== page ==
I am huge on inspections, wanting to know as much as possible about a house before I put down any money. In general, I have a professional inspector go through the entire property.
Recently I've come across some renter occupied wholesale properties. One of them, I let go because I couldn't get in and do a thorough inspection.
For those that have experience buying renter occupied wholesale deals, how do you handle inspections, given that this is sometimes touchy?
Does anyone have experience buying wholesale renter-occupied properties? I'd love to hear about you experience, especially in regards to inspections.
Ideally, you would get the renter's information, contact them, and ask when in the next few days or so would work for their schedule. Legally, the owner of the house has to give one day's notice for an emergent/urgent repair, or three days for non-urgent, at least in Washington State. It's not your fault the owner is selling, so they should be courteous to you even though this situation may potentially be a hardship for them. Treat them as such, and hopefully they will respond in kind.
This is one of the things that if the wholesaler was honest with the owner would be easily handled; however, since most are not, they owner is confused and so is the tenant as to why someone is parading around multiple people in the property.
I am surprised that the wholesaler even has a contract with an inspection clause in it. If the contract has an inspection period then the owner must honor it. Have the wholesaler arrange with the owner and tenant an inspection date. Then you show up and do the walkthrough along with the wholesaler.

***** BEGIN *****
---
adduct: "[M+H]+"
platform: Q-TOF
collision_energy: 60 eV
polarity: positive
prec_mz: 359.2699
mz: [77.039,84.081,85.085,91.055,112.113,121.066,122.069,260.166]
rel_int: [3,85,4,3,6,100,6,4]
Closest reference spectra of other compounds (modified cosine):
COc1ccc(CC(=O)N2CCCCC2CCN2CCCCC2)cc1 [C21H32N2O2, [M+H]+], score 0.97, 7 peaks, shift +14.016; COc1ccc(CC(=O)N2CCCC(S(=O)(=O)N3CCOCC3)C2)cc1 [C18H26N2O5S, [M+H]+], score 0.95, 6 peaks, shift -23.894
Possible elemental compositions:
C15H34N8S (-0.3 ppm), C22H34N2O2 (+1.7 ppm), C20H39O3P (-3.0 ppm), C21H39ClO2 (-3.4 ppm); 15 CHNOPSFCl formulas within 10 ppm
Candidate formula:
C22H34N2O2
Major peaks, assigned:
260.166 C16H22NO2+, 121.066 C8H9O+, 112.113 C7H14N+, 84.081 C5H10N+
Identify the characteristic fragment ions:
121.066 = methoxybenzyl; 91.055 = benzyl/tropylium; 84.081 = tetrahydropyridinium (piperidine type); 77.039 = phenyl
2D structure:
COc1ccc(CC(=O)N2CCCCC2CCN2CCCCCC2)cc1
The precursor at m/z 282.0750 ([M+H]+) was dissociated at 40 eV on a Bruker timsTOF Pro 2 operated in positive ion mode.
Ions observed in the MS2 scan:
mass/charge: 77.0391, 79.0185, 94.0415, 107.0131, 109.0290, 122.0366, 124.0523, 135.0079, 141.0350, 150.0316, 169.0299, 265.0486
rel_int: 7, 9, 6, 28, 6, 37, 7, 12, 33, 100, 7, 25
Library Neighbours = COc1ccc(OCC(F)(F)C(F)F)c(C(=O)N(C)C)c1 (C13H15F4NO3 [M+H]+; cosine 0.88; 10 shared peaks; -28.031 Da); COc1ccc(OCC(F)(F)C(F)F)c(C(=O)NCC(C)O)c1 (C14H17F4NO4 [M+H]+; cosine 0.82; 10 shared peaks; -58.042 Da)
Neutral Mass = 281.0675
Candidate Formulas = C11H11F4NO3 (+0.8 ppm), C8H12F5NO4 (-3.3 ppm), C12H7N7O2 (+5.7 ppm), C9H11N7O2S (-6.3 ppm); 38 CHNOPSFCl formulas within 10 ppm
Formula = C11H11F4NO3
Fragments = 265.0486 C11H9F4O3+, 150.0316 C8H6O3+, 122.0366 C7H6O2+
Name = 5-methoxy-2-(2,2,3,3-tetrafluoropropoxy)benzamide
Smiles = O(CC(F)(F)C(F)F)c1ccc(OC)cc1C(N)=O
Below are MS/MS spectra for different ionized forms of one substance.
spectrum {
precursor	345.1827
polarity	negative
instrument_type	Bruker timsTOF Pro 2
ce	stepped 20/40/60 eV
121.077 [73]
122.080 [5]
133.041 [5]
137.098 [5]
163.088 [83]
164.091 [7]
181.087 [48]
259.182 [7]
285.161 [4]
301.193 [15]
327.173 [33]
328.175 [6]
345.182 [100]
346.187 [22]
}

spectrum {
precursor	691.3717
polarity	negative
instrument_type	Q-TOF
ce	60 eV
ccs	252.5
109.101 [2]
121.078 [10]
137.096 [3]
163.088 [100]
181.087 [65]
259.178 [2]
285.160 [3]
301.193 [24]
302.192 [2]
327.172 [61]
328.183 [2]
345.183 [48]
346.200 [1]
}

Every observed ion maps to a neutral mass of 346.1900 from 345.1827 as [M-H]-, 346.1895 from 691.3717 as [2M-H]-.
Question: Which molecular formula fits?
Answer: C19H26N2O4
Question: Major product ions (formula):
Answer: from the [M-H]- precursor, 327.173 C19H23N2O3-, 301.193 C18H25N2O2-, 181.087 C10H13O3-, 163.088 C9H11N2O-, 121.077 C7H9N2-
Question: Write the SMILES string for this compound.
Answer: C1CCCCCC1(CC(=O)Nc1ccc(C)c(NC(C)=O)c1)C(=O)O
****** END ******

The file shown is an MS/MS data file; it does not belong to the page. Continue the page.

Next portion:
I have also found that most owners do not want to share with the tenant they are selling. Even if a right of first refusal may exist in some states, some owners neglect to tell the tenant. Be careful with that as well and that is why inspections can be difficult with occupied rentals.
Thank you for the replies. As usual, this is great information. @Tyrus Shivers This is not really an issue of the seller not telling the tenant here. Also, there is no inspection clause, it's inspect before you sign. I'm going to go out with a professional inspector to go over the major items and check permits since the square footage is not as listed with the property appraiser. I know some may consider it overkill, but like I said, Im big on inspections.
No problem. I understand now. So you pay the inspector each time you see a property from a wholesaler? That is good practice, but could get expensive quick. If it works for you great, I am a fan of inspections as well.
Only the ones I want to buy :)
Free eBook from BiggerPockets!
Join BiggerPockets and get The Ultimate Beginner's Guide to Real Estate Investing for FREE - read by more than 100,000 people - AND get exclusive real estate investing tips, tricks and techniques delivered straight to your inbox twice weekly!
- Actionable advice for getting started,
- Discover the 10 Most Lucrative Real Estate Niches,
- Learn how to get started with or without money,
- Explore Real-Life Strategies for Building Wealth,
- And a LOT more.
Sign up below to download the eBook for FREE today!
We hate spam just as much as you
Get the Ultimate Beginner's Guide
Sign up today to receive the popular eBook for free!